Ok, I see your point now. :) I really don't know if the comma-syntax
would be a good way to handle n-dimension arrays. I hope Walter has a
better vision on this. I still hope he doesn't run out of delimiters,
if some other syntax looks better (I think the # and $ are already
reserved for other purposes) ;)
November 03, 2005
Re: Dynamic array syntax proposal
Don Clugston wrote:
> Lionello Lunesu wrote:
> 
>> The comma-syntax is legal because the comma in D behaves just like
>> the 'operator ,' in C/C++: all the expressions are executed and the
>> (return) value is the value of the last expression. Silly example
>> follows:
> 
> 
> IMHO, nearly all uses of the return value of the comma operator are 
> silly. In fact, I'm sure that I have never seen a sensible example.
> The only good use for it that I have seen is by overloading the comma
> operator -- for emulating tuples!
> 
> I'm really surprised that Walter included the comma operator in D. 
> Probably, if was forbidden except in the last part of for()
> statements, nobody would notice it was gone. IE change syntax of
> for() to: for(declarations; boolexpression; expr[, expr [,expr ] ]) 
> and forbid comma everywhere else, freeing it up for something more 
> useful (like tuples).
> 
> Maybe someone else has a different experience?

I think this sounds both reasonable and potentially quite useful.

>> Or maybe a generalization of the current property principle would
>> be enough: a method set_length(int) can already be invoked with
>> set_length = x. Add a 'method' length(int,int) to two dimensional
>> arrays and change the meaning of the comma. This would allow
>> array.length = x,y!
>> 
>> Combine this with another generalization, namely treating return 
>> values as implicit "out" parameters, so that get_length(out int,
>> out int) could be used as x, y = get_length and the tuples are done

Hmm. Possibly this would not bee so hard to implement. And it would give 
some more flexibility to usage, exatly the same way as set_length(int) 
can now be used as set_length = x.

However, this kind of syntactic sugar tends to do its utmost to create 
hurdles for those just learning the language. Which would be a step in C 
direction. So we need proper use cases before any decision can be made.
November 03, 2005
Re: Dynamic array syntax proposal
"Derek Parnell" <derek@psych.ward> wrote in message 
news:e3dbkps2rk2b.6r0ugtlyce9l.dlg@40tude.net...
> On Wed, 02 Nov 2005 18:44:49 +0200, Jari-Matti Mäkelä wrote:
>
>
> [snip]
>>
>> But it's nice to have multiple expressions in for/while-loops:
>>
>>    for(a=0; a<10; a++, i--) { ... }
>>
>
> In effect the syntax for 'for' is
>
>    for ( <block>; <booleanexpr> ; <block>) <block>
>
> so could have ...
>
>   for( {a=0; i=10;}; a<10; {a++; i--;}) { ... }
>
> to eliminate commas in the complex cases and leave the simple case as it
> now is.


//or:
a=0; i=10;
while (a<10)
{
...
a++; i--;
}

If one really wanted to use a comma in a for-statement, there's always 
'while' as an alternative. No need for "{}" inside the for.

L.
November 03, 2005
Re: Dynamic array syntax proposal
On Thu, 3 Nov 2005 09:39:32 +0200, Lionello Lunesu wrote:

> "Derek Parnell" <derek@psych.ward> wrote in message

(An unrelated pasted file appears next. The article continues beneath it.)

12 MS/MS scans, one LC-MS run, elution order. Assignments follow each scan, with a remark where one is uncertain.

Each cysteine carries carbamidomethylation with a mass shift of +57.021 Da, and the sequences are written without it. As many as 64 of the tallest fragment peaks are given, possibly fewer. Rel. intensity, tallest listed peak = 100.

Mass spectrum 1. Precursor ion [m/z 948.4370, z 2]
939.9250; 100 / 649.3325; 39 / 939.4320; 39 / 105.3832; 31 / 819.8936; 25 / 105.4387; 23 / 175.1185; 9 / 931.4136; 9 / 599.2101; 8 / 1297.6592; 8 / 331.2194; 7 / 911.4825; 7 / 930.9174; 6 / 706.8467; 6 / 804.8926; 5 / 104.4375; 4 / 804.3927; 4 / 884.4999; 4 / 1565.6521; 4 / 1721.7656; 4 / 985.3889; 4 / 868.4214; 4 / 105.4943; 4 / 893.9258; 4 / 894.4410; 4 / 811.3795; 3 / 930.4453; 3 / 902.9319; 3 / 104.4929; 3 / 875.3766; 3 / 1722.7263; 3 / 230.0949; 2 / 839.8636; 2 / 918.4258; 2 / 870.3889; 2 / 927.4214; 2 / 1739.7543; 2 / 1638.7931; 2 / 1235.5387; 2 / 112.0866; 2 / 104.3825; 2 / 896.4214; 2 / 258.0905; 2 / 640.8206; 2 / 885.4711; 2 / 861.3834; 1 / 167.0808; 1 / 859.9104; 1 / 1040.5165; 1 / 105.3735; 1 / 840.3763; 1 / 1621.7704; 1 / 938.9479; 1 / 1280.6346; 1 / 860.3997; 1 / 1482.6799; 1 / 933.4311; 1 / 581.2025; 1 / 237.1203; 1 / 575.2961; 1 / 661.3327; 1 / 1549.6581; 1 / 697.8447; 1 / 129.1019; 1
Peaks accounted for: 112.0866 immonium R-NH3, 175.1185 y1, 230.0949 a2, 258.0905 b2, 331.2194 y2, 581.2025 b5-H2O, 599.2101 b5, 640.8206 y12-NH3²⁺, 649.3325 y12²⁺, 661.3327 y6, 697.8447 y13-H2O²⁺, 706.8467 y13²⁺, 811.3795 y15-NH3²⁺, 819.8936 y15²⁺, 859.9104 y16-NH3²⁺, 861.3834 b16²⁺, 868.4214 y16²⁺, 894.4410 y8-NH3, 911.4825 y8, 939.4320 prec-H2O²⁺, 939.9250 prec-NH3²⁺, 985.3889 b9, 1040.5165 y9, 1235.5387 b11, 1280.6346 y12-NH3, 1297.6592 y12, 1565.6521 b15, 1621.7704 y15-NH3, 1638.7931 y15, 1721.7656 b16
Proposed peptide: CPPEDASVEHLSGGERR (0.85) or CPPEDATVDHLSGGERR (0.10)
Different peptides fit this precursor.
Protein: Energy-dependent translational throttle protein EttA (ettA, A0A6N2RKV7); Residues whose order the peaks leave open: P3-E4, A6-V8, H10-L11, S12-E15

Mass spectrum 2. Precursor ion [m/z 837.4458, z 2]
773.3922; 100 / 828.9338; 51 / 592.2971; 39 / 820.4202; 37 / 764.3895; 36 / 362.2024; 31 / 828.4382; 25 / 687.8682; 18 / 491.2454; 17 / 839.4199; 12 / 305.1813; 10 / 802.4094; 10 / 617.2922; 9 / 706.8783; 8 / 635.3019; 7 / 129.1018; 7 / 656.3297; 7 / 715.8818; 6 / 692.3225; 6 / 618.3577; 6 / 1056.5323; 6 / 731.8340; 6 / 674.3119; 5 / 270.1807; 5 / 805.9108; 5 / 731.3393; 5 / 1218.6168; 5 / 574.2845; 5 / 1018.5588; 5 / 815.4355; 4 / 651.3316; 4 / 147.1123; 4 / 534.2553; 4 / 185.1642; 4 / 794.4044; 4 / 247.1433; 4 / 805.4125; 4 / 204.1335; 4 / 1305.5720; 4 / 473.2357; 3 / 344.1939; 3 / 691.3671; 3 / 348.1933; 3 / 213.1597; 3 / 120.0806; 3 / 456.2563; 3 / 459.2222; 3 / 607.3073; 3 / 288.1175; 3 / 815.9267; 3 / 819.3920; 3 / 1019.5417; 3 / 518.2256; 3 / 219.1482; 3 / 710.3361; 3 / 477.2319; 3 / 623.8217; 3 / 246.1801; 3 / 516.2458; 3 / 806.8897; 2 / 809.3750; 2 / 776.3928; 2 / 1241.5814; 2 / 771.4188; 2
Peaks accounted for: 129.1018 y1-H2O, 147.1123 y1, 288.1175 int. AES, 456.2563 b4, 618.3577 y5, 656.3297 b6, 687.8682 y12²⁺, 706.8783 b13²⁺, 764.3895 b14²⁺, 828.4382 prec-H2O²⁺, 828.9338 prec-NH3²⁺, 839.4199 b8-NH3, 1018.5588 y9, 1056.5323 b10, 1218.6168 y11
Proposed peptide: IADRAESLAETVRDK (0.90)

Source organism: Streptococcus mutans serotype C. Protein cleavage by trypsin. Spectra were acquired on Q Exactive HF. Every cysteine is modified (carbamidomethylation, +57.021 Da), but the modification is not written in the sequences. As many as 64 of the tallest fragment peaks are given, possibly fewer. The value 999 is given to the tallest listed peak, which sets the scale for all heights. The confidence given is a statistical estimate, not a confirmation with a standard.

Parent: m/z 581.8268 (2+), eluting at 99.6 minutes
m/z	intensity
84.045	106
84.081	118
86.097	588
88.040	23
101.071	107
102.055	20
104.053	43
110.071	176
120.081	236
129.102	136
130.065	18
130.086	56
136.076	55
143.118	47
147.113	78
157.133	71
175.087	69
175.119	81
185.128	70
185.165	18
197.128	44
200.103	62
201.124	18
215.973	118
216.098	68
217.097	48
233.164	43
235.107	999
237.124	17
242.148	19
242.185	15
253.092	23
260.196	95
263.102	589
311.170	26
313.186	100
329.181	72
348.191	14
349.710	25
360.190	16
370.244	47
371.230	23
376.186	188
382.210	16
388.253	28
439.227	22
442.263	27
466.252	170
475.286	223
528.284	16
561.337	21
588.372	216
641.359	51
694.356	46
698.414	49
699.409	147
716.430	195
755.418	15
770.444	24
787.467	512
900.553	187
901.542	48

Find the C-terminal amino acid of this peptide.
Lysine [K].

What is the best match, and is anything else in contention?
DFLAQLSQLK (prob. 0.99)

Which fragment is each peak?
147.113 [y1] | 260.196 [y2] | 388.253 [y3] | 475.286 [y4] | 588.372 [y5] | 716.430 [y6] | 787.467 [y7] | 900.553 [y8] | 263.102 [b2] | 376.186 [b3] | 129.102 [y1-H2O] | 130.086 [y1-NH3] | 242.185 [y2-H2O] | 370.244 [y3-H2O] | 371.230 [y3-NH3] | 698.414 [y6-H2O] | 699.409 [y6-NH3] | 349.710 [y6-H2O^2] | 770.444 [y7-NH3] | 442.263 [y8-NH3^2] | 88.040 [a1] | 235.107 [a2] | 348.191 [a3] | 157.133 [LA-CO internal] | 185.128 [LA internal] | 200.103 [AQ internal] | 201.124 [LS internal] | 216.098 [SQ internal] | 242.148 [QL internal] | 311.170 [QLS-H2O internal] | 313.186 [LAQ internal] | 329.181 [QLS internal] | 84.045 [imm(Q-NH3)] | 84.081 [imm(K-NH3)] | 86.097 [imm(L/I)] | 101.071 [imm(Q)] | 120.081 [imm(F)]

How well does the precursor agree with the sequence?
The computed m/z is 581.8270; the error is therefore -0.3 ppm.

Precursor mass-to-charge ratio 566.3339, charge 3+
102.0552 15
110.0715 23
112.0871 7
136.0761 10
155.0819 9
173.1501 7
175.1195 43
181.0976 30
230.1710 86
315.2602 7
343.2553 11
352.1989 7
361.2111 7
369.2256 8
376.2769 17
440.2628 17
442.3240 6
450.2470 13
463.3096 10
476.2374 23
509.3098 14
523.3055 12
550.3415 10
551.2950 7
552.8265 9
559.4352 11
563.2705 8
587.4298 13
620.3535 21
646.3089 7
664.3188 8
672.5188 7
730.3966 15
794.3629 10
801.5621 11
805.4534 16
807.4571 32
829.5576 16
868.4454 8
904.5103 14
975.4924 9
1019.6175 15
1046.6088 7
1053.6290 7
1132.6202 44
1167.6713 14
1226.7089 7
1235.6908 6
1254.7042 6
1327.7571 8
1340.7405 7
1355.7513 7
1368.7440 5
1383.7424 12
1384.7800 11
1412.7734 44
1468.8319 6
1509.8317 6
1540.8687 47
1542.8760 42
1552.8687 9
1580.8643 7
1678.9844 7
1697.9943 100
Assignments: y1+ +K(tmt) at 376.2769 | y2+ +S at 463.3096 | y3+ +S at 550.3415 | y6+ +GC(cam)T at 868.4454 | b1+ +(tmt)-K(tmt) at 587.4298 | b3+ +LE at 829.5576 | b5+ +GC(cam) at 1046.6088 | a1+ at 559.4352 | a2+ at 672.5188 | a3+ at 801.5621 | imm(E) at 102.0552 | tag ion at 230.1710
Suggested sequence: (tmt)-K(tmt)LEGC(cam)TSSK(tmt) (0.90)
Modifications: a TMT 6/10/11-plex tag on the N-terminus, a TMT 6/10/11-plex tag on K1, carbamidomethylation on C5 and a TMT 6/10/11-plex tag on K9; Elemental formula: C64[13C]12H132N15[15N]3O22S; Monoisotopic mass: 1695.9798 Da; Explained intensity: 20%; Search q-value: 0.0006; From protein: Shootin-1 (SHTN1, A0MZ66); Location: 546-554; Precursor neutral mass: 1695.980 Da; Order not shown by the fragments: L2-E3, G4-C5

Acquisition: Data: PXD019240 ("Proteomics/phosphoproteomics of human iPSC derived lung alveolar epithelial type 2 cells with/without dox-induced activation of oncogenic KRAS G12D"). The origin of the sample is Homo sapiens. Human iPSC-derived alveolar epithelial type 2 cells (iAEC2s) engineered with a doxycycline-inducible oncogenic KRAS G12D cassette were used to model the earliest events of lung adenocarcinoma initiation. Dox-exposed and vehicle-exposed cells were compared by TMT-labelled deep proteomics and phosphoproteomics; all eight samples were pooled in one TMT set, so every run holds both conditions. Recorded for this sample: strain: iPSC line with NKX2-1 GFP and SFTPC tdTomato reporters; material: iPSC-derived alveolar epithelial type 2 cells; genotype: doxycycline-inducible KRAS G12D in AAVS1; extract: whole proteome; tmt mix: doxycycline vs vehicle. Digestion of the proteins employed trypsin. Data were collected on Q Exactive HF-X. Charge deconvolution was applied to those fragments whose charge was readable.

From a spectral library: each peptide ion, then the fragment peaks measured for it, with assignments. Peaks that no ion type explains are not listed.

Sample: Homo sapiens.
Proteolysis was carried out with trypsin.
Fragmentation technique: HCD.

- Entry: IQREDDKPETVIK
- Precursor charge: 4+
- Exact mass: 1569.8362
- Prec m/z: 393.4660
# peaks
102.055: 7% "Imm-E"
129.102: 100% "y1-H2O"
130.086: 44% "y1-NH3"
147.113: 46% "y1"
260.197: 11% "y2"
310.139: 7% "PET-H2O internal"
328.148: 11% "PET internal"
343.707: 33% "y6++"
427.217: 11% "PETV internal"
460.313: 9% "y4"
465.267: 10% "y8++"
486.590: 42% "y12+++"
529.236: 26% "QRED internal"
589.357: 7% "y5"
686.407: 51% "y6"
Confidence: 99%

> news:e3dbkps2rk2b.6r0ugtlyce9l.dlg@40tude.net...
>> On Wed, 02 Nov 2005 18:44:49 +0200, Jari-Matti Mäkelä wrote:
>>
>>
>> [snip]
>>>
>>> But it's nice to have multiple expressions in for/while-loops:
>>>
>>>    for(a=0; a<10; a++, i--) { ... }
>>>
>>
>> In effect the syntax for 'for' is
>>
>>    for ( <block>; <booleanexpr> ; <block>) <block>
>>
>> so could have ...
>>
>>   for( {a=0; i=10;}; a<10; {a++; i--;}) { ... }
>>
>> to eliminate commas in the complex cases and leave the simple case as it
>> now is.
> 
> //or:
> a=0; i=10;
> while (a<10)
> {
> ...
> a++; i--;
> }
> 
> If one really wanted to use a comma in a for-statement, there's always 
> 'while' as an alternative. No need for "{}" inside the for.

This is true. And to retain the scoping aspects of the 'for'...

{ // Begin a new scope block
 int a=0;
 int i=10;
 while (a<10)
 {
   ...
  a++; i--;
 }
}

But this starts to lose the simplicity of the 'for'.
-- 
Derek
(skype: derek.j.parnell)
Melbourne, Australia
3/11/2005 6:50:13 PM
November 03, 2005
Re: Dynamic array syntax proposal
In article <1moow0ntydg9i$.1r99qh45tgq2m$.dlg@40tude.net>, Derek Parnell says...
>
>On Thu, 3 Nov 2005 09:39:32 +0200, Lionello Lunesu wrote:
>
>> "Derek Parnell" <derek@psych.ward> wrote in message 
>> news:e3dbkps2rk2b.6r0ugtlyce9l.dlg@40tude.net...
>>> On Wed, 02 Nov 2005 18:44:49 +0200, Jari-Matti Mäkelä wrote:
>>>
>>>
>>> [snip]
>>>>
>>> In effect the syntax for 'for' is
>>>
>>>    for ( <block>; <booleanexpr> ; <block>) <block>
>>>
>>> so could have ...
>>>
>>>   for( {a=0; i=10;}; a<10; {a++; i--;}) { ... }
>>>
>>> to eliminate commas in the complex cases and leave the simple case as it
>>> now is.

The problem with the first block is when you want to declare variables:
{int a = 0; int i = 10}... (They go out of scope)

>> If one really wanted to use a comma in a for-statement, there's always 
>> 'while' as an alternative. No need for "{}" inside the for.
>
>This is true. And to retain the scoping aspects of the 'for'...
>
> { // Begin a new scope block
>  int a=0;
>  int i=10;
>  while (a<10)
>  {
>    ...
>   a++; i--;
>  }
> }
>
>But this starts to lose the simplicity of the 'for'.

And the 'while' alternative also loses the 'continue' semantics.

So use goto cont; instead of continue:

# { // Begin a new scope block
#  int a=0;
#  int i=10;
#  while (a<10)
#  {
#    ...
#   cont: // continue label   
#   a++; i--;
#  }
# }

Neat? :)

Of course, the comma operator helps: :)

# {
#   int a = -1;
#   int i = 11;
#   while(a++,i--,a<10)
#   {
#      ...
#   }
# }

/Oskar